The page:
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After the Funeral

The chrysanthemums on your mantel
wilted today though we thought
they never would.

It’s a wonder the stems,
thin as a saury’s spine could hold
up the heads at all in full bloom.

Your wife is a fish hook
her face immutable, but her eyes
lance through the mourners. Your last

years took fistfuls of her teeth,
her body determined you would not
erode alone.

Sundays for the Faithful

And so it was familiar, these sorts of snaggled drum beats beating uneven
against the bible we laid across the snare to silence its rattle. If God gave
us money we’d tighten it. Or rather, we’d pray away from our adolescence,
these pews, his honey-dumb face turned up to crosses. Practice always goes this way:
Pastor begging us to care. And we, too young not to barter, barter. Thirty minutes
for chump change, 79 cent chocolate dipped soft serve, other meek exchanges
to strum strings, beat broken drums, sing hallelujah like we get it; and after
Pastor blesses us all in his candle-warm way and we think that Sunday is for the faithful,
sundering. The first of us is sexting in the foyer. The second goes up and sings broke praises,
and I, the third consider the pastor. Fancying it night, and myself nude,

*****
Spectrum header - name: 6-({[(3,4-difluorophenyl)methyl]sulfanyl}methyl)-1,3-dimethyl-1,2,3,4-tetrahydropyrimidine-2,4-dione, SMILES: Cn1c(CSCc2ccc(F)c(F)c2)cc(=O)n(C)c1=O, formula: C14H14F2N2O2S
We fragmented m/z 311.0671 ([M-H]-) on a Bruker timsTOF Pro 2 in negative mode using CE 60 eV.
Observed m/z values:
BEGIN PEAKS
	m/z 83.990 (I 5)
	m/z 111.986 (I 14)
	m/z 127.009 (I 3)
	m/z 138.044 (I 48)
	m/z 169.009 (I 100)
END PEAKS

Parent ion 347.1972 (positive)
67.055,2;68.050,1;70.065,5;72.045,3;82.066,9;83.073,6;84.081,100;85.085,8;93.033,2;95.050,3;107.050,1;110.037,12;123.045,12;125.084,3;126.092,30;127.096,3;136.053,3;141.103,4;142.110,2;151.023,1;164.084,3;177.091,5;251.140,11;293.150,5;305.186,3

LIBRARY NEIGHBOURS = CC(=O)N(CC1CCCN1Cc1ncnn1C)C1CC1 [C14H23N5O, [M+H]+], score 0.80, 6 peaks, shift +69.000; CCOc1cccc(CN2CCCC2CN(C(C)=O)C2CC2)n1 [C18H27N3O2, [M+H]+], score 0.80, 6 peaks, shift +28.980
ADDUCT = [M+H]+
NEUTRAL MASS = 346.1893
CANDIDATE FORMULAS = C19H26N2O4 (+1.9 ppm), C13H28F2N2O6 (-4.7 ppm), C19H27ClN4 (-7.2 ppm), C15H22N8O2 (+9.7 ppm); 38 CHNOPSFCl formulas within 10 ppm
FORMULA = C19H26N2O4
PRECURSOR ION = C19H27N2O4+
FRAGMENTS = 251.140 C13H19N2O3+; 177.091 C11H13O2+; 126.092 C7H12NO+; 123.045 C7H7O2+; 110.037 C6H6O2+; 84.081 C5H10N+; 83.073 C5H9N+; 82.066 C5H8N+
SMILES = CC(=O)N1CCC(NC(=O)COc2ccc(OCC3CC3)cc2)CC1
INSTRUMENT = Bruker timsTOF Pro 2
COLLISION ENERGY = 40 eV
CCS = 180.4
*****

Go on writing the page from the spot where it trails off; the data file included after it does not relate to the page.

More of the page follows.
I watch him bloat whole and huge, rising in place of the moon.

Sundays for the Faithful pt. 4

Thirteen again, sun baked wild childs on a youth group outing,
we rock the hoops we swiped from Claire’s with our cutoff short shorts
with exposed pockets, make the eyes that grownups make at each other
in the movies before fucking or dying at the boys who pass us,
but what do we know of why their whistles make us scared. Pastor says
abstain, says sins of the flesh, says hell. But when we see the boys
with their strong corded necks that make us crazy, we want and we do not.

We decide against rides and roam the boardwalk, flirt our way
to free cherry popsicles to stay our steady overheating.
We stain our lips jam red and when Pastor sees, he makes those eyes,
kind of hungry, and says who have you been sucking for your lips to be so flushed?
When we say popsicles, he asks if we made sure to thank the lord before eating.

J.H. Yun is a Korean-American poet from California. She is currently a second year M.F.A candidate and New York University. Her poetry can be found in The Winter Tangerine Review, Print Oriented Bastards, The Tower Journal, and elsewhere.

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